Essay on The Personality Types Of Carl Jung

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Many societies have been trained to listen and relate to the loudest voice, and respond to dominant behavior demonstrated by an individual; often named a leader. Humans possess the innate ability to respond to the output stimulus of their environment, specifically other people; therefore, the greater the stimulus, the greater reaction. Humans tend to associate dominant behaviors with authority figures or leaders. This model of organized human behavior often leaves the quiet individuals in a crowd unheard; their thoughts and solutions are rarely heard or mentioned. Their ideas are perceived as beta by comparison to the labeled leaders, and are therefore held with little regard or credibility.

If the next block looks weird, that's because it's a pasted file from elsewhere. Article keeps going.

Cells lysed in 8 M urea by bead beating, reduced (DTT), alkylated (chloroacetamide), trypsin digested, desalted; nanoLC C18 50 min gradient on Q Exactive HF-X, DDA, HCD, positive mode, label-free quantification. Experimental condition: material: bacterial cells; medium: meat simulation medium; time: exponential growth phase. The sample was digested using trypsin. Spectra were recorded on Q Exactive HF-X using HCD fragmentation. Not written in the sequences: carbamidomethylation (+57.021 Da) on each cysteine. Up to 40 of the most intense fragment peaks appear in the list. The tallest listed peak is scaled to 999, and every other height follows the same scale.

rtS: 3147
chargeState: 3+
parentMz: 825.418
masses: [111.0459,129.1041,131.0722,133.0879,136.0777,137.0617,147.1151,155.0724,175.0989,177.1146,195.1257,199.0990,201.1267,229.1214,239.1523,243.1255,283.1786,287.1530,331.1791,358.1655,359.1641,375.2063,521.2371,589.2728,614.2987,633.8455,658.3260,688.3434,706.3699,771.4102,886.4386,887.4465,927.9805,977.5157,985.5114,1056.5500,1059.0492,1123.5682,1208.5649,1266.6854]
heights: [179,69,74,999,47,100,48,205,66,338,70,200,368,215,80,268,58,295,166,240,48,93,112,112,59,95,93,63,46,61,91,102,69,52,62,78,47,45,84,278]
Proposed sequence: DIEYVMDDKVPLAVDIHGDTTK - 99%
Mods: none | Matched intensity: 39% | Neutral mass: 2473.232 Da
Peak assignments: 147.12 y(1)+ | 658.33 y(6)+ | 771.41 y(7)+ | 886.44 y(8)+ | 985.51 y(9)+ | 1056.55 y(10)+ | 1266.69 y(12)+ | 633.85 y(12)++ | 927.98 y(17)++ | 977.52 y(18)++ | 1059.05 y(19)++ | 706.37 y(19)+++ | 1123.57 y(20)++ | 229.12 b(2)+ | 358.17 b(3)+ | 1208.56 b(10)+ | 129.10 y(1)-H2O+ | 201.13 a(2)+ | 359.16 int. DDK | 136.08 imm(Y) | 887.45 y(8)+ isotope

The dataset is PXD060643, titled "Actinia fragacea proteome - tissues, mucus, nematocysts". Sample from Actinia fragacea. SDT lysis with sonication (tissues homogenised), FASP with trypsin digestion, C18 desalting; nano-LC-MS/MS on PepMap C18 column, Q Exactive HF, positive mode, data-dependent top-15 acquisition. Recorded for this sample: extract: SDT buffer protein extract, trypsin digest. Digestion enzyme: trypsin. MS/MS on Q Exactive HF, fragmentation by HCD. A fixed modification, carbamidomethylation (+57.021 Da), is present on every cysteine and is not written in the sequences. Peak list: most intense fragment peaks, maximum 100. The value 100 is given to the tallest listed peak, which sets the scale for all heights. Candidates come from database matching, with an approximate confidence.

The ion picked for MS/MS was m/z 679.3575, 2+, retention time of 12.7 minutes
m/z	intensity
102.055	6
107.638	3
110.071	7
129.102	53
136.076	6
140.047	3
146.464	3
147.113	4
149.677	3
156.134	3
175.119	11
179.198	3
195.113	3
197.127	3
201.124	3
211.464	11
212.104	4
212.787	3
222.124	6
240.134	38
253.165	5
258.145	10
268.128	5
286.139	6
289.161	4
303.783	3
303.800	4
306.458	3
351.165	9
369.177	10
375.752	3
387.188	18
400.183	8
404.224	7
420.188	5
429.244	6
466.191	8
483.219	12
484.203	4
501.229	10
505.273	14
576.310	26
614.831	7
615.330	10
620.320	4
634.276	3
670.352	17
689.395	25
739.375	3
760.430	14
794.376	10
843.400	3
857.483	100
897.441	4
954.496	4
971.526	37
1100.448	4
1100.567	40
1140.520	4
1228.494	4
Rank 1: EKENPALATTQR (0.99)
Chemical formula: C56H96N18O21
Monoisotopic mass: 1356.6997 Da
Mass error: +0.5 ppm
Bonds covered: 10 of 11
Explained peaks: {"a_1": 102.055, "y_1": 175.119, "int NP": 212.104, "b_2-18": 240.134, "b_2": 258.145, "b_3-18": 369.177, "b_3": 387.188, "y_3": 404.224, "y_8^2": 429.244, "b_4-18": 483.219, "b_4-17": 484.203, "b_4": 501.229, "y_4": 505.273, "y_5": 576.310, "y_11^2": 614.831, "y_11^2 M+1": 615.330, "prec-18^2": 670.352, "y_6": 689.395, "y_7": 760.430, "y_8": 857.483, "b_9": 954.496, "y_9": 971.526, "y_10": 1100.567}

In efforts to organize and identify human personality types, Carl Jung was one of the first psychologists to bring attention to, and define the differences between introverts and extroverts. In the simplest terms, an extrovert can be thought of as one who thrives in an environment that focuses on external stimulus; they’re often talkative, assertive, and out-going. Whereas, introverts rely on internal mental stimulus, they prefer to internalize and observe the external world, and are often more quiet (Thorne 2:870-71). For many centuries, the preference of extroversion in human behavior in Western society has greatly limited the potential of introverts; especially in education, where individuals typically expect to learn in order to pursue a career goal or obtain a better understanding…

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